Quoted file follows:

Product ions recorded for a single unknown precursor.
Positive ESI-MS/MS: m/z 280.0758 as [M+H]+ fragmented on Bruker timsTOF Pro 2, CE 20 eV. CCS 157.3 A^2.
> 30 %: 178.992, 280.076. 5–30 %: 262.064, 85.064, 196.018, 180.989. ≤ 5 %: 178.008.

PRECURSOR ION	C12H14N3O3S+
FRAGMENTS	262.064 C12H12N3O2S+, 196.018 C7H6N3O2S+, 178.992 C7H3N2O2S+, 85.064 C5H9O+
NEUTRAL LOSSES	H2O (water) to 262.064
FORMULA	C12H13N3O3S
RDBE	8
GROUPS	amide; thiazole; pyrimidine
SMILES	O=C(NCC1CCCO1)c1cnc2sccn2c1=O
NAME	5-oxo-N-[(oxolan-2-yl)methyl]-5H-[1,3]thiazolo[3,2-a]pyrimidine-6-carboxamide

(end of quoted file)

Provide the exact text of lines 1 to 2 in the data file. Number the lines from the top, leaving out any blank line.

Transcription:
Product ions recorded for a single unknown precursor.
Positive ESI-MS/MS: m/z 280.0758 as [M+H]+ fragmented on Bruker timsTOF Pro 2, CE 20 eV. CCS 157.3 A^2.